Friday, December 19, 2014


Kindle Newsletters are a mine of writing information.

The following tips come courtesy of award-winning writer Maria Murnane

Book descriptions can be an effective marketing tool, but they can also be tricky. Here are three keys to writing a good one:

  1. Show, don't tell: Much like an online-dating profile, if you toot your book's horn too much, it's a turnoff. If your book is funny, don't write, "This is a laugh-out-loud story!" Instead, write something funny to describe it. Another downside to the overselling approach is that if the reader doesn't laugh out loud when reading your book, he/she is going to feel cheated. (This unfortunately has happened to me several times, which is why I decided to write this post)
  2. Don't go into too much detail: When I'm perusing potential books to read, I want to know what the story is about, period. I don't need to know all the details, or all the minor characters' names, or exactly how the book ends. None of that matters to me before I begin reading it. Plus, when my eyes start glazing over because there are simply too many words in one massive, overly descriptive paragraph, I question how good the writing in the actual book is, and I usually move on without making a purchase.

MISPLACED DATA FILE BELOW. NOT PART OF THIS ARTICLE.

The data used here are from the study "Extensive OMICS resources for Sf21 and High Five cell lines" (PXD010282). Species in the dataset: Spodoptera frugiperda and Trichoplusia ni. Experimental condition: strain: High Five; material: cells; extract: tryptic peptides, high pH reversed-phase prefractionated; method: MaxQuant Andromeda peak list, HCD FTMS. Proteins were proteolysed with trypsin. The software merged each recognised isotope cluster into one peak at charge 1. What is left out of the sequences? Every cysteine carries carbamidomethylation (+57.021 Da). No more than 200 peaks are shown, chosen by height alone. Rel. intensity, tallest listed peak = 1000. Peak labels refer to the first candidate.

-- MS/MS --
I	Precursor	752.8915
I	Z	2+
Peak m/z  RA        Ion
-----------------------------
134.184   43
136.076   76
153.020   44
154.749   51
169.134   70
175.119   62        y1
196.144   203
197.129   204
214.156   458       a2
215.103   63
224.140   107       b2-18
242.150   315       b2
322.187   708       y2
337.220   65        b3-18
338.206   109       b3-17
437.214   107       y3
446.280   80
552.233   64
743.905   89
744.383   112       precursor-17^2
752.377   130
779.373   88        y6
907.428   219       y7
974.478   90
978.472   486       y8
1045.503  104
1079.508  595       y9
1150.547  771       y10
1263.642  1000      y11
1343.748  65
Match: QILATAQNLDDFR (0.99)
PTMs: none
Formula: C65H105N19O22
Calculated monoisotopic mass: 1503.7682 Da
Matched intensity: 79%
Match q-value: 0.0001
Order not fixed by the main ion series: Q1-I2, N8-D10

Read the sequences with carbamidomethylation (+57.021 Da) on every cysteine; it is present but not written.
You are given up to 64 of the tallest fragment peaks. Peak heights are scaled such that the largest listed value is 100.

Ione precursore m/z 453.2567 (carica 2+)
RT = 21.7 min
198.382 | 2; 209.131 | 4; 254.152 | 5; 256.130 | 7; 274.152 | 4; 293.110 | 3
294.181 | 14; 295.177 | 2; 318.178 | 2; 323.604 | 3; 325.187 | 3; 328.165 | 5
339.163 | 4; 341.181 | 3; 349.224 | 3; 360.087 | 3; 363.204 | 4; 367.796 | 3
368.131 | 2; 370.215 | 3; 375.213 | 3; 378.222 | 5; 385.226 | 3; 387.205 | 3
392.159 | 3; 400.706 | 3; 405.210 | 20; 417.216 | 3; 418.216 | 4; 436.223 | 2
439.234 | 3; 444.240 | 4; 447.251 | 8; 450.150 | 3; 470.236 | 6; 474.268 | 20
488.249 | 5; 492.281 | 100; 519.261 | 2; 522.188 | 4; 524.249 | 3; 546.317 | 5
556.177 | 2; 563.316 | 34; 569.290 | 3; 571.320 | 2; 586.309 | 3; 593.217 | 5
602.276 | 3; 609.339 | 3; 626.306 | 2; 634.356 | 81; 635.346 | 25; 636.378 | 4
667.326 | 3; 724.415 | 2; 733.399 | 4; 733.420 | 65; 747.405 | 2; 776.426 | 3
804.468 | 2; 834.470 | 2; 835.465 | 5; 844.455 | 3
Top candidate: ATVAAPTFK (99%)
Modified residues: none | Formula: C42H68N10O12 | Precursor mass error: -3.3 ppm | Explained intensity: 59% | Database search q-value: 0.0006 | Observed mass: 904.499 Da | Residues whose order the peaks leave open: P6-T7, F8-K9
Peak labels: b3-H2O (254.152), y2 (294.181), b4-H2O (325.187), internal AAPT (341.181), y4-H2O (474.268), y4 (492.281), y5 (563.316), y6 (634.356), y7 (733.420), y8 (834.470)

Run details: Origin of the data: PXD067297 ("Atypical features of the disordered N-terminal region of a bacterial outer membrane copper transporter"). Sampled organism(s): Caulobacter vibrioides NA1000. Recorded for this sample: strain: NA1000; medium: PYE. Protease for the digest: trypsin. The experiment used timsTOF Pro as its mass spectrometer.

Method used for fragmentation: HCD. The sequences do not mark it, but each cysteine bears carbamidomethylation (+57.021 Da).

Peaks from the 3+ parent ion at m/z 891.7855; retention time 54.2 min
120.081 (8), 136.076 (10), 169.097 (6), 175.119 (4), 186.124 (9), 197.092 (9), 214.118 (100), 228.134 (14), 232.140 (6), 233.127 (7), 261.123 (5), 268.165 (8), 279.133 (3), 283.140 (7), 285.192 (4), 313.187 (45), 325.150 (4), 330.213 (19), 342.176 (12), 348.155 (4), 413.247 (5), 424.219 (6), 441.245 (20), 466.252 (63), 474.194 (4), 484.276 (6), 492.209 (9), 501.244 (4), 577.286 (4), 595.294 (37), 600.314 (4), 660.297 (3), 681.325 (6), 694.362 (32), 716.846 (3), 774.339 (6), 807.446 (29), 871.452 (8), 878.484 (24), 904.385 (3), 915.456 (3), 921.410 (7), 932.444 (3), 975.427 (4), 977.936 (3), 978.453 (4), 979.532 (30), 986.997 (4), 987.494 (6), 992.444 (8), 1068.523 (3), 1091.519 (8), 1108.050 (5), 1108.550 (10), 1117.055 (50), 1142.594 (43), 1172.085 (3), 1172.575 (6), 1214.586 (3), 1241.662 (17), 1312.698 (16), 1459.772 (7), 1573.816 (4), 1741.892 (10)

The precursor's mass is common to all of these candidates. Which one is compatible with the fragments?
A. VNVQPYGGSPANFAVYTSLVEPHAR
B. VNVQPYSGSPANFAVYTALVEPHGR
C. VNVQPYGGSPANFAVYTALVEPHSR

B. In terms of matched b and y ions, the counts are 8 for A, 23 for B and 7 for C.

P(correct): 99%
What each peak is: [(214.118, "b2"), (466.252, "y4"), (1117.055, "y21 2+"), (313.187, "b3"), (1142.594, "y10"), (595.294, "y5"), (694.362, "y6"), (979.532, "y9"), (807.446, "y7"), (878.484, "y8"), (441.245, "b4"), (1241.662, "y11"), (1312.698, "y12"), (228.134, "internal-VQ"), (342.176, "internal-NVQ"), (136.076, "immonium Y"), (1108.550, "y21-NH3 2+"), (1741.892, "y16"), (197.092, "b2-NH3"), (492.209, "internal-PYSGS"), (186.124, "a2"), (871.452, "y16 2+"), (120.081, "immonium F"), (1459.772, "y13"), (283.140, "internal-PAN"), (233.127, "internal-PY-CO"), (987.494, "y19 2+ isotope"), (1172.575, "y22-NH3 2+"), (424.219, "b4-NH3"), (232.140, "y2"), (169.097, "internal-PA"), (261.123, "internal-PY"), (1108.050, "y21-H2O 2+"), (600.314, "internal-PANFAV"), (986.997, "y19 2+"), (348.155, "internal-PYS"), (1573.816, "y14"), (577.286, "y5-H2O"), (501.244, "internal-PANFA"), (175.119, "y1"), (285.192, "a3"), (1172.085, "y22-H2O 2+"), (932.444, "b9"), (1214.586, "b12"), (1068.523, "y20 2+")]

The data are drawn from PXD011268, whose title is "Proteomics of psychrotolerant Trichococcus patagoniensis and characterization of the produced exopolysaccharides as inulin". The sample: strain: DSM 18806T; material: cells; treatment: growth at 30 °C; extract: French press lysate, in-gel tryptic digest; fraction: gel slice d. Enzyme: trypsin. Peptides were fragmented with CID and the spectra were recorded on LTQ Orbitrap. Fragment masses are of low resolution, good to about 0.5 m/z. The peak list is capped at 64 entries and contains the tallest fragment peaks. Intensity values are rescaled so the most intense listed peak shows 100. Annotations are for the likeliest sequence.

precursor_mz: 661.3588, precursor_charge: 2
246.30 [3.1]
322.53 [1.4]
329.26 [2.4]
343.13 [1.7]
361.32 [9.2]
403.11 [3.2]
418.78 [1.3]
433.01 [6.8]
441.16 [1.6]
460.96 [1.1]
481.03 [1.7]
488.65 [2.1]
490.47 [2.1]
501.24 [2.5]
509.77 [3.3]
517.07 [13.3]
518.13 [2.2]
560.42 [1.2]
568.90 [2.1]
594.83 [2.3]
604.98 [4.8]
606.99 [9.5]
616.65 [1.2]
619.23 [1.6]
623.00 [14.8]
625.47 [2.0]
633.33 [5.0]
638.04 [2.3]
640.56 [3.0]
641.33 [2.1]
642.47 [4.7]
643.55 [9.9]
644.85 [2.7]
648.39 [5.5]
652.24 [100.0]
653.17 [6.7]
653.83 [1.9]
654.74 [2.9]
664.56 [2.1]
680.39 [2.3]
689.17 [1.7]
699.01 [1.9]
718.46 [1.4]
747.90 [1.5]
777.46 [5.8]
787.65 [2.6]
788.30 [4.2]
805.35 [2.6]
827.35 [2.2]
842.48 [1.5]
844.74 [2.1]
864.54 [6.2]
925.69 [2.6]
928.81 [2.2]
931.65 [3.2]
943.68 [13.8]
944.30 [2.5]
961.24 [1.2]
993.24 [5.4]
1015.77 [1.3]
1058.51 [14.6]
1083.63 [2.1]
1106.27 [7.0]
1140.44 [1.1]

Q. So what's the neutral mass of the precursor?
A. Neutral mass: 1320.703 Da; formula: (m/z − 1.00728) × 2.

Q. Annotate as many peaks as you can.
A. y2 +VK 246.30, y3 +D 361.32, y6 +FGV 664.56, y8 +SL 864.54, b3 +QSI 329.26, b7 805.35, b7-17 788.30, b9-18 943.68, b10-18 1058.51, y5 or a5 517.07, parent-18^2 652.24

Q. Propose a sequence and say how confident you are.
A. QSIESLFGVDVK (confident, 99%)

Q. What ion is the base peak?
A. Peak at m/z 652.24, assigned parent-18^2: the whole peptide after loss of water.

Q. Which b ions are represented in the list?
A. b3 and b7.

3. Watch your grammar and spelling: As in the above example, if the book description is well written, I assume the book is well written. The reverse is also true, so make sure you don't have any grammar or spelling errors in your description.

There are literally millions of books out there competing for attention, so the description is a great way to entice potential readers to choose YOURS. It may be just a paragraph or two, but it's worth taking the time to make it shine.

Friday, December 5, 2014


 National Novel Writing Month took place during November. It was brainchild of Bob Clary,
Community Manager, Webucator ( - Google Analytics/AdWords Trainer, and was hugely successful. The spin-off is being run through December, and Bob asked me to write a Blog, explaining my writing journey and answering the questions listed...